Top-10 tips for implementing ERP systems
A programme without a vision is like a ship without a rudder

1. Have, or create, a clear vision;  A programme without a vision is like a ship without a rudder. A vision should be the guiding star for where you are going (excuse the mixed metaphors), no programme should ever move out of the starting blocks without a vision. 

2. It’s a business programme,  do not treat implementing something as important as an ERP system as an IT programme, if you do you will get a system that works for IT and most likely only for IT. 

3. Implement a new, improved, organisation and new, improved ways of working as part of the programme  – do not implement like-for-like, that is a huge wasted opportunity and most likely will leave you worse off than before; and no, you cannot do it later, once an ERP system is in the way it works will “grow roots” almost immediately and then you are stuck with a second upheaval if you want to change it again. 

4. When thinking about timescales be both aggressive and conservative  – be aggressive on getting started quickly, be conservative on the completion timescale; the wait before start virtually always costs you as any benefits gained are outweighed by the lost of momentum and the loss of benefits you could have gained from the new way in the same period, on the other hand trying to accelerate the completion virtually always lead to bad things as you want the new way to be right and if you try to go too fast people will start jumping the low fences and your benefits will get undermined.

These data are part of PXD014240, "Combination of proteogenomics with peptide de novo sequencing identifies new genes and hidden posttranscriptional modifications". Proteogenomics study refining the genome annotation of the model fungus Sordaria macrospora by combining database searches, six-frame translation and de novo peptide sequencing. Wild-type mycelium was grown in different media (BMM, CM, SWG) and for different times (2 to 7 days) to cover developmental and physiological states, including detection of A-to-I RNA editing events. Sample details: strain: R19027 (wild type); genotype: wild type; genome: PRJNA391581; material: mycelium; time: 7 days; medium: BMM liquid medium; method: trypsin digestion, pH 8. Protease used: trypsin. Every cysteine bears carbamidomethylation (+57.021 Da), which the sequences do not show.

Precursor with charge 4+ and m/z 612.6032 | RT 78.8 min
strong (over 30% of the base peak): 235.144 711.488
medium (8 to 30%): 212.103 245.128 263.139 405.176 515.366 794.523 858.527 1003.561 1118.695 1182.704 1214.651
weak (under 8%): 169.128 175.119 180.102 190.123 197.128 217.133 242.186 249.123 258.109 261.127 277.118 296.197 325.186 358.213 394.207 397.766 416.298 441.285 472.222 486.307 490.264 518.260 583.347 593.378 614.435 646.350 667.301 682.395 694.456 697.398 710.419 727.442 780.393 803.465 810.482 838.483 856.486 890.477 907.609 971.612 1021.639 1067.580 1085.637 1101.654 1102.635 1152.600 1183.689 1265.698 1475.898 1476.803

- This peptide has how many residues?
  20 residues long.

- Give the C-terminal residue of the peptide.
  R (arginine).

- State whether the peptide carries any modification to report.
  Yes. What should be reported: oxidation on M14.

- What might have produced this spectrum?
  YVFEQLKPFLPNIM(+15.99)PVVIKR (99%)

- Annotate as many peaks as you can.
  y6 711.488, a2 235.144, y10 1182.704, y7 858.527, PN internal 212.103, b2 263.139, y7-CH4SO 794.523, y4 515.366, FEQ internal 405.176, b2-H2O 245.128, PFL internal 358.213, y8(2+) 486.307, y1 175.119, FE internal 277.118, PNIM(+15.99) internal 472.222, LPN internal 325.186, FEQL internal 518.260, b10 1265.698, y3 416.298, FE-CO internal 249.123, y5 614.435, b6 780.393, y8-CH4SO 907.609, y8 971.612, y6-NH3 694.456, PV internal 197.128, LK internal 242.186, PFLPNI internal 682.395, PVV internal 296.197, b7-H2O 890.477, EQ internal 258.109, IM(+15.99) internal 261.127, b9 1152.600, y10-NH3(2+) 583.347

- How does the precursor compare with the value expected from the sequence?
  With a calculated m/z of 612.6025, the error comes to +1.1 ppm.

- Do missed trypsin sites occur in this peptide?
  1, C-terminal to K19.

5. Choose your implementation partner carefully;  You will want a partner that BOTH understand your industry (and your business) and understands the ERP system you have selected, compromising on this is likely to lead to bad things either for your benefits or the cost of implementation or both. 

6. Democracy is best – because all the other systems are worse – is not true when governing change programmes;  think hard about what governance approach you apply to your programme, you will want broad consent and buy-in however trying to go too broad is likely to cause trouble too as decisions get both hard to make and take too long. Look for good advice on what programme governance fits your programme & your company. 

7. Testing and training should be at least 25% of your change budget;  These are the poor siblings that always get shuffled to the side on bad programmes, but they are where most of the risks are dealt with and where you get the real long term benefits from – they are the places where things get fine-tuned so they truly work for your business. They are where value is created. 

8. Invest in business change  – a do it from the start of the programme, business change is the red thread through you programme that leads you to the biggest benefits. 

9. Communicate, communicate, and then communicate more.  Everyone says communicate but few understand why, do it to keep people informed, do it to get the critics to come out in the open, do it to understand where things may go wrong, do it early, do it late, do it throughout, do it to learn where things maybe changing, do it to learn about good ideas, do it to succeed. 

10. Last, but very importantly: Do not think it’s over with “go-live” , go-live is where the real benefits start, the tech part may finish here but the business part is only just getting rolling, the difference between an “OK” programme and great return on investment lie mostly post go-live.

These are Problems solved tips for implement ERP systems.
Do you disagree? Have something we should add? Or any other commentary? Let us know, we will be extremely happy to discuss it.

Get in touch